Do plastic bottles or food containers cause cancer?

Plastic bottle

There is no good evidence that using plastic bottles or plastic containers increases the risk of cancer.


What’s the myth?

There have been claims that chemicals in plastics can leach into food or drink and cause cancer. In particular, there have been rumours about chemicals called Bisphenol A (BPA) and dioxins. Hoax emails have spread warnings about dioxins being released when plastic containers are reused heated or frozen. These are credited to Johns Hopkins University in America, but the university denies any involvement.


What is the evidence?

Some studies have shown that small amounts of chemicals from plastic containers can end up in the food or drinks that are kept inside them. But the levels of these are very low.

In some experiments, plastic bottles are heated to high temperatures for many hours. Even at temperatures as high as 60⁰C, levels of chemicals that move into food are drink are still very low. They are usually far under levels that are considered unsafe.

Studies may also look at the effect of these chemicals on human cells. But they will often expose them to much higher levels than people are exposed to in real life. These levels are also much higher than the limits which are allowed in plastic by law.  There is no evidence to show using plastic containers actually causes cancer in humans.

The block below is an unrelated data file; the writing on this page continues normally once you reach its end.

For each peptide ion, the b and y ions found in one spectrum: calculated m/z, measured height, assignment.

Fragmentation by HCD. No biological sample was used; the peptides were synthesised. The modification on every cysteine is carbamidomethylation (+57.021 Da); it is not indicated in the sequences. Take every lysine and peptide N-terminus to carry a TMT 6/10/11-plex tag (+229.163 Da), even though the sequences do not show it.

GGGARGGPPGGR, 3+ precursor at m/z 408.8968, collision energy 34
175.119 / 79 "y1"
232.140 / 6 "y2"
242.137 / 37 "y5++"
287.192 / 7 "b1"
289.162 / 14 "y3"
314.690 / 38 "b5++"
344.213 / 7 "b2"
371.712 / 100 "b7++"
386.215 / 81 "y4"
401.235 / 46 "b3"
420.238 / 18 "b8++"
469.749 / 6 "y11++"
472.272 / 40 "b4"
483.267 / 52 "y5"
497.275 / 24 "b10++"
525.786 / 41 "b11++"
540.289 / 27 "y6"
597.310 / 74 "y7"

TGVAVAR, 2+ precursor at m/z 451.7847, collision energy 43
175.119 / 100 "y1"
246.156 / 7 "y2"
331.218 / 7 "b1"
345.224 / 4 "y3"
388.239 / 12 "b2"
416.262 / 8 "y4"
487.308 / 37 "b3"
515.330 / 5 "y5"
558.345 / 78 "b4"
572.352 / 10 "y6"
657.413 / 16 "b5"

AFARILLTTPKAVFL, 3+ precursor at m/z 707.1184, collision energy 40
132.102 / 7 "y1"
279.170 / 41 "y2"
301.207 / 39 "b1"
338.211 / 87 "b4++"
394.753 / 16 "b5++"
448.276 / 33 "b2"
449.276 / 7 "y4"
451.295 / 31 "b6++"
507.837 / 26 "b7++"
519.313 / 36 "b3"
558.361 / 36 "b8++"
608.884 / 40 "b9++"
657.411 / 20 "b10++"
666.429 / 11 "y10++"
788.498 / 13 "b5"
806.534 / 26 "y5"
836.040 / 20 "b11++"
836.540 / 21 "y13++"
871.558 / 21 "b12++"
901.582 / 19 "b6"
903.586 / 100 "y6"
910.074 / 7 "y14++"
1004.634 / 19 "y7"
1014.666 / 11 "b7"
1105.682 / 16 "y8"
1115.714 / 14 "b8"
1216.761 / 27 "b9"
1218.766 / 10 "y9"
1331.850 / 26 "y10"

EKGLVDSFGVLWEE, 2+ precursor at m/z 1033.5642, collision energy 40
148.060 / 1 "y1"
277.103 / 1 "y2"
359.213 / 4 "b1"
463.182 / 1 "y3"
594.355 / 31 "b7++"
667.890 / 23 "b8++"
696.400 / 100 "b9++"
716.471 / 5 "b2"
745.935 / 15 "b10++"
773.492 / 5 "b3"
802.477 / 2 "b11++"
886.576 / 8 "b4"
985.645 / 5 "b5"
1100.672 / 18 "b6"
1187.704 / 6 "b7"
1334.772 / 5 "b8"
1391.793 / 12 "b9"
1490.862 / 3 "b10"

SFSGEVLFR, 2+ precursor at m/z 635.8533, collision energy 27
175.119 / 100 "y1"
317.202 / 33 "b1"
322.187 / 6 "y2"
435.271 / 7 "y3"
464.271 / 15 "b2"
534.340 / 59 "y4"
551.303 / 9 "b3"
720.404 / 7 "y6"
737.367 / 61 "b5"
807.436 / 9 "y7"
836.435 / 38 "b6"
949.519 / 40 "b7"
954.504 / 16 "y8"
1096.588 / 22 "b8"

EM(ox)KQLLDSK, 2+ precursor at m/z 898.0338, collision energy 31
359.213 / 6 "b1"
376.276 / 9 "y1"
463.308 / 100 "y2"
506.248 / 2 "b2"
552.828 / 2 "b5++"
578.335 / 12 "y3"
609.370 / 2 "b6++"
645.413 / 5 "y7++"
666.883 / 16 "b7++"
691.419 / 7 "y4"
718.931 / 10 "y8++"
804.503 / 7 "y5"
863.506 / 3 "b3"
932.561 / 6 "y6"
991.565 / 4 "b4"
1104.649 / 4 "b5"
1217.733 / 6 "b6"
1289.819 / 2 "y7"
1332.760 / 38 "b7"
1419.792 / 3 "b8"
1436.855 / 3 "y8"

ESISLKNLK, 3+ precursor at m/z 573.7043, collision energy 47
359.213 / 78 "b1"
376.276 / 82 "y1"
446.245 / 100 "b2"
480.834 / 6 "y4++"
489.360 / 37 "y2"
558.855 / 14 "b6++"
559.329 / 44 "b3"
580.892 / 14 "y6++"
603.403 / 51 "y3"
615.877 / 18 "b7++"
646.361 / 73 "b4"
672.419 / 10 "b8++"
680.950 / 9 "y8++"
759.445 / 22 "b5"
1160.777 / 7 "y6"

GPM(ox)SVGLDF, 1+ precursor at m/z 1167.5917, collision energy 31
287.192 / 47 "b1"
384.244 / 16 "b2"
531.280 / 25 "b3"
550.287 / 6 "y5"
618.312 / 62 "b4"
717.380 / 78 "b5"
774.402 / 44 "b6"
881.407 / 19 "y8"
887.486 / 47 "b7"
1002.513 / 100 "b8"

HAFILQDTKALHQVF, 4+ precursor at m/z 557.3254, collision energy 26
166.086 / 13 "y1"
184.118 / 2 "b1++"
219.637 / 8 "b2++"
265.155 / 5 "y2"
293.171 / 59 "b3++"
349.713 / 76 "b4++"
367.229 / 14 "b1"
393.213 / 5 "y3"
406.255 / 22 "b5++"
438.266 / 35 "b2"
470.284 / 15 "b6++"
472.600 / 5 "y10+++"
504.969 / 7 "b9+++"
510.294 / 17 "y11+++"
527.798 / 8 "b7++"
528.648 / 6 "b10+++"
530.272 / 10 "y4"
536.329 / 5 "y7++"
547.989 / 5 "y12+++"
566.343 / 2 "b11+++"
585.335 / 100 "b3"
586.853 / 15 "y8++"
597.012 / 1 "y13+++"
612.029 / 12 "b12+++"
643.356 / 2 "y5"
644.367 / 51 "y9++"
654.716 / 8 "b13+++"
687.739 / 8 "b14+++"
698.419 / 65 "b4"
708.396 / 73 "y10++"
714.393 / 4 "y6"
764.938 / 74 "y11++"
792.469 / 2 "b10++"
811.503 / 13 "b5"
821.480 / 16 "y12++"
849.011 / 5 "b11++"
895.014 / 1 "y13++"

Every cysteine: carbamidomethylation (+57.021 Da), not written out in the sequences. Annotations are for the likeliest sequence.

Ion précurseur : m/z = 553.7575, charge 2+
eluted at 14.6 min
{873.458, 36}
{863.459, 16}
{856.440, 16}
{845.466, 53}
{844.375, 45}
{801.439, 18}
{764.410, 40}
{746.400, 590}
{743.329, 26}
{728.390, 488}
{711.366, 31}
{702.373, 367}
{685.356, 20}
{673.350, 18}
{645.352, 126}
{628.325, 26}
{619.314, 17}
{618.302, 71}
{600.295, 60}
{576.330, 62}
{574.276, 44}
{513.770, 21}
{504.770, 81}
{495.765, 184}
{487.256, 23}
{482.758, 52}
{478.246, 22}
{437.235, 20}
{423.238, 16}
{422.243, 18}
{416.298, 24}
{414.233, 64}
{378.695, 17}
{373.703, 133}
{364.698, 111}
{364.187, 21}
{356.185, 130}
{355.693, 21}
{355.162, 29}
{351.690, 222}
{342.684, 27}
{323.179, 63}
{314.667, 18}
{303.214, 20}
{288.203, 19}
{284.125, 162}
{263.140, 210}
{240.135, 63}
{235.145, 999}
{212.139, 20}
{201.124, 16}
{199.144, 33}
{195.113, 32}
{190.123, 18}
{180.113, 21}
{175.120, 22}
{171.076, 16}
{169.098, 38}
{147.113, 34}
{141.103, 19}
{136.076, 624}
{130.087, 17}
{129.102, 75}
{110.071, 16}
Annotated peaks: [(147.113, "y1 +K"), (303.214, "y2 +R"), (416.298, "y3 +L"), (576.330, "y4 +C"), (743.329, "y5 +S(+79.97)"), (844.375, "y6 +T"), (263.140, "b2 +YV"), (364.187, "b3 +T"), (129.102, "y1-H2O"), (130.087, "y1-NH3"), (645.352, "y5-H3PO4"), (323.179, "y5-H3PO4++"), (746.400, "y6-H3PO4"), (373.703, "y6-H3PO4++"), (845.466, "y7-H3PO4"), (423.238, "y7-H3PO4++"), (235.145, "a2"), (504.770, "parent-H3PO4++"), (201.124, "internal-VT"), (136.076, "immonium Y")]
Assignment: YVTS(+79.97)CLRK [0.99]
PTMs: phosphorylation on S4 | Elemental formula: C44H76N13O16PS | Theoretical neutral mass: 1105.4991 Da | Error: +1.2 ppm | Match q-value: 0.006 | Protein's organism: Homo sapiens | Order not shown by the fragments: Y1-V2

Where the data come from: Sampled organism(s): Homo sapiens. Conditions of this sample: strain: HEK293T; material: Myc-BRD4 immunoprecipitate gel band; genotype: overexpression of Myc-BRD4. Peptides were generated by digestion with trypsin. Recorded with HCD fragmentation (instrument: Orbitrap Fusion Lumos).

The European Food Safety Authority did a full scientific review of BPA in 2015 and decided there was no health risk to people of any age (including unborn children) at current BPA exposure levels. They are due to update this in 2018.

In the UK there is very strict regulation about plastics and other materials that are used for food or drink. These limits are well below the level which could cause harm in humans. 

EFSA. Scientific Opinion on the risks to public health related to the presence of isphenol A (BPA) in foodstuffs: PART II - Toxicological assessment and risk characterisation. EFSA J. 2015;13(2):4002. doi:10.2903/j.efsa.2015.4002

IARC. Monograph 77: Some Industrial Chemcials. 2000;77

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